When Comfort Puts Pressure on Your Faith

There’s a sense of urgency tied up in the word, “harvest.”

When you hear it, you probably think as I do of beautiful foliage, delicious produce, and the cooler temps that come with the impending onset of winter. It’s winter that drives this urgency. Winter equals death for so many things: perennials, birds who don’t fly south, and my supply of vitamin D. But it also spells death for the fruits and vegetables planted many months prior.

Aside from this pressing nature, harvest also connotes hard work. Picking produce, reaping crops, and all its associated tasks are not for the faint of heart. There will be sweat.

Jim Wrigley Photography (CC)

When you combine these two elements the result is anything but comfort. Reaping is stressful, laborious, painstaking, but despite all this the harvest is intrinsically good. It represents months of hard work and the promise of surviving the frost until everything begins growing again in the spring. As such there is nothing to be done in the days of summer and autumn but to work the fields. And yet some have other ideas:

… he who sleeps in harvest is a son who brings shame. (Prov. 10:5b, ESV)

Some disgraceful sons have the idea to seek out their own comfort rather than adhere to nature’s biological clock. Sleep is perhaps the antithesis of harvest because it consumes time and defies work. While this proverb is true in an earthly sense, what if you read it with a spiritual bent? What if you consider this verse in the context of Jesus’ reference to the harvest?

The harvest is plentiful, but the laborers are few… (Matt. 9:37b, ESV)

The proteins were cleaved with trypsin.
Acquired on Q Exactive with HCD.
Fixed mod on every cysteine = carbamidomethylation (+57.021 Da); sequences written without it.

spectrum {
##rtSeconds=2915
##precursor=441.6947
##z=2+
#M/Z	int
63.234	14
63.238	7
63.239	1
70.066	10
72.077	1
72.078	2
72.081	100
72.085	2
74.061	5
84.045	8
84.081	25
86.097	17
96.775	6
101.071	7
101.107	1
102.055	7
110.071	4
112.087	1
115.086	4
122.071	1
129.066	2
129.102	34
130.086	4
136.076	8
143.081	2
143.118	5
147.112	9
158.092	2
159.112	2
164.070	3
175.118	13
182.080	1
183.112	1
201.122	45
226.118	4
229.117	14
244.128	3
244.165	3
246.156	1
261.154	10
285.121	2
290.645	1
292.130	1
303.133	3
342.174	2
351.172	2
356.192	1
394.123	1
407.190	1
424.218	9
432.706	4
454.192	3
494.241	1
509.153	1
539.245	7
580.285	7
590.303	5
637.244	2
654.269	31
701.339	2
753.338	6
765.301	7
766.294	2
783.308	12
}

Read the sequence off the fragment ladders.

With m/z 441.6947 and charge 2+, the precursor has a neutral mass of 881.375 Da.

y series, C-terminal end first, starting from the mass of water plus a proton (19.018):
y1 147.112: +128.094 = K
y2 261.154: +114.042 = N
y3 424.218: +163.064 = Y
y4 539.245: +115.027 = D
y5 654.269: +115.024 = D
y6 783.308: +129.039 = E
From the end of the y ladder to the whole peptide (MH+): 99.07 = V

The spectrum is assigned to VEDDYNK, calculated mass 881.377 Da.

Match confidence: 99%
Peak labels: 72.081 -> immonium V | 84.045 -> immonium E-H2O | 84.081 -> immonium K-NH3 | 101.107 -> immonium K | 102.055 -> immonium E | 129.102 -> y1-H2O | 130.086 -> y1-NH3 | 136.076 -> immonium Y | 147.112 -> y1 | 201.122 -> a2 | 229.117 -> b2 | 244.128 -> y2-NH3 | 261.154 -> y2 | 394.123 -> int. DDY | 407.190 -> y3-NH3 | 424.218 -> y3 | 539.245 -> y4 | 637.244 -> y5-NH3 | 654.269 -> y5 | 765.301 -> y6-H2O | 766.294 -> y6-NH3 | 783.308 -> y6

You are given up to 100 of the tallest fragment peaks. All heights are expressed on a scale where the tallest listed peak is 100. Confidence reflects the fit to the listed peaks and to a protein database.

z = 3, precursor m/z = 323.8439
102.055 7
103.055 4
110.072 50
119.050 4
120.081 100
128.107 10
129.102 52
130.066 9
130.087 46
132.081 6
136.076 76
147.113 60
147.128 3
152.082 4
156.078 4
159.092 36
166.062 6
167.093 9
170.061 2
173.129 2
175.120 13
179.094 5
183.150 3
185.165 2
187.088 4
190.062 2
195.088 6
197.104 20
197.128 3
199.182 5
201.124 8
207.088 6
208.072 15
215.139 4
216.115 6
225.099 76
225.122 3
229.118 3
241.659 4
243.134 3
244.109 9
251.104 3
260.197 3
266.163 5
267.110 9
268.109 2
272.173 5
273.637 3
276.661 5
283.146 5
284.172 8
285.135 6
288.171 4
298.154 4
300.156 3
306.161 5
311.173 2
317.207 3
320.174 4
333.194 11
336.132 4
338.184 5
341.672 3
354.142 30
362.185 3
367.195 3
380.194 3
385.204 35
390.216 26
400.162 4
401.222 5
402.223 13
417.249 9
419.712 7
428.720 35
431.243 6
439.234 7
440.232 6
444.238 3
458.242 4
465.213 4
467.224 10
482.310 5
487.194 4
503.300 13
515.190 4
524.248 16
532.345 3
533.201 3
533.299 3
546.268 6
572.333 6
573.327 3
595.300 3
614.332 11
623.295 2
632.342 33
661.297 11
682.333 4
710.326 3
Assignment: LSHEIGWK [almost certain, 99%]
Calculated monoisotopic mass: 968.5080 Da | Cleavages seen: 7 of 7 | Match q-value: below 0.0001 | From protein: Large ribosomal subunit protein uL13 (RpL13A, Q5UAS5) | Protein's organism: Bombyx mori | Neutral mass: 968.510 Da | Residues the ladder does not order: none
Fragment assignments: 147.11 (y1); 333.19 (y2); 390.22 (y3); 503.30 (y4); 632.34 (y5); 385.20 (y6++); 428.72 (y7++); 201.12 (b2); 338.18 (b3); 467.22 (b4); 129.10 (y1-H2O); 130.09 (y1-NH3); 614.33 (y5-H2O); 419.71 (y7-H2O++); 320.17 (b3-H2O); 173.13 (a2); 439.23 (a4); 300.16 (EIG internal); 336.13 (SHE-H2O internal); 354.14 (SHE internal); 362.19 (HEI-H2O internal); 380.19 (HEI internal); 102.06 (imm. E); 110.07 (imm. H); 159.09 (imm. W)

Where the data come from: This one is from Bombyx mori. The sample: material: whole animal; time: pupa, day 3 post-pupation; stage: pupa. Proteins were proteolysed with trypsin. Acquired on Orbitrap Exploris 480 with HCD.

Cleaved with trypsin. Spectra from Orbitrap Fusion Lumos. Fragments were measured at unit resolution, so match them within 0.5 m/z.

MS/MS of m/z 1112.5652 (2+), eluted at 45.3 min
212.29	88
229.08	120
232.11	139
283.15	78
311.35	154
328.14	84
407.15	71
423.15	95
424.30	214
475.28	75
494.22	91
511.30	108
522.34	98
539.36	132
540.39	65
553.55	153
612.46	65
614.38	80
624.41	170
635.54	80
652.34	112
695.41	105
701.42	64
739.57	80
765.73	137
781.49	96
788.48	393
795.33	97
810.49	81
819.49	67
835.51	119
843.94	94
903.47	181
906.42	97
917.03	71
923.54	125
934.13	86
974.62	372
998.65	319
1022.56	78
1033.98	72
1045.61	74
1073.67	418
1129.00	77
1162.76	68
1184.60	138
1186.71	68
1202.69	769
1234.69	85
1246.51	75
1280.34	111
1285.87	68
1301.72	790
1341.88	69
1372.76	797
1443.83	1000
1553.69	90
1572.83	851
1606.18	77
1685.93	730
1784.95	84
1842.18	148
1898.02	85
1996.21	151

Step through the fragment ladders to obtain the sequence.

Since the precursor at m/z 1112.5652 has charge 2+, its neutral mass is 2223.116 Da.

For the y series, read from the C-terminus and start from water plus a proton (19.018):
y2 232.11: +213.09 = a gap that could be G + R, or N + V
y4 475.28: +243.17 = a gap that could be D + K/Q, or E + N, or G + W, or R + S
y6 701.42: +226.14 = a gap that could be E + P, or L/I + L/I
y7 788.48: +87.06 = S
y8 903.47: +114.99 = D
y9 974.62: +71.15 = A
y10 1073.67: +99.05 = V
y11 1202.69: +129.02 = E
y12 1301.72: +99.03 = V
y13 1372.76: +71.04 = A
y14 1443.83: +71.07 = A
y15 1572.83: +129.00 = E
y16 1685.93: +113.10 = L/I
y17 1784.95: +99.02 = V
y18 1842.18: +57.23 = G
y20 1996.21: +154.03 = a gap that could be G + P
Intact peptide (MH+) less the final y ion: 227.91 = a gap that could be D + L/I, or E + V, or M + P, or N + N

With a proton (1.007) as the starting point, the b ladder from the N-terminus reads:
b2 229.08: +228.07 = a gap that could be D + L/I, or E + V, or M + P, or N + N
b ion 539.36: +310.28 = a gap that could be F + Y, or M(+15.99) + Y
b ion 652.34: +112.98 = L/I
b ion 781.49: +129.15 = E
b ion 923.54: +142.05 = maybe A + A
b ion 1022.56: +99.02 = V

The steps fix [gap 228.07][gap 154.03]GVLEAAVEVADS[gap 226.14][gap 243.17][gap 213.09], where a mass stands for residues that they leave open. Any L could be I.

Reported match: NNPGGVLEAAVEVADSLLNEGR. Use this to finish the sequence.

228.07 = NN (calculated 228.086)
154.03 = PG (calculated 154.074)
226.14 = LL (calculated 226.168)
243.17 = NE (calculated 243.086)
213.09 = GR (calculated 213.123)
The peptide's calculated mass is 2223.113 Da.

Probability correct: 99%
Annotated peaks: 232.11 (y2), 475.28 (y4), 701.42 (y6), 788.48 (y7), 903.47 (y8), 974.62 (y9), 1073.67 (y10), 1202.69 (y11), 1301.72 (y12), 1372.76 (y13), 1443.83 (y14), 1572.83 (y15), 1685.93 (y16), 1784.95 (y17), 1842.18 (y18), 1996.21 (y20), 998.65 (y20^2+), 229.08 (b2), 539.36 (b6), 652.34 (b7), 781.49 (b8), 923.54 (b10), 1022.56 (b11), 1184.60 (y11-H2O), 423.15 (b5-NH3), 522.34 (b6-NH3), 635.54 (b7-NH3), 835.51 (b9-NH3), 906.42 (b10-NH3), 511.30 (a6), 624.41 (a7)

Why are they so few? Perhaps they’re sleeping.

Jesus was speaking in the metaphorical sense in which the harvest is composed of lost souls. And in view of the above proverb, let’s extend the metaphor. The father, of course, is God. Christians are the sons and daughters. Sleep is, well, anything but harvesting. So the question I suppose is this: are we bringing shame on our Father?

I get it. A warm bed is so much more comfortable than wielding a scythe. And potluck dinners are way easier to pull off than getting your neighbor in church. I’m not casting any stones; I suck at evangelism. But winter is coming whether we like it or not, and that should instill in us a sense of urgency.

In the proverb, the son doesn’t lose his sonship because he sleeps during the harvest; this isn’t a salvation issue. But Christians who don’t do anything about the ripe peaches falling from the trees or the wheat begging to be plucked—those who don’t care about the lost—bring shame on the Father. Nonbelievers look at that apathy, at our impetus for comfort, and assume that’s how the Father is: selfish and uncaring.

God has work for you to do. Are you ready to get out of bed?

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  1. Great post! Reminds me of the Kieth Green song Asleep in the Light.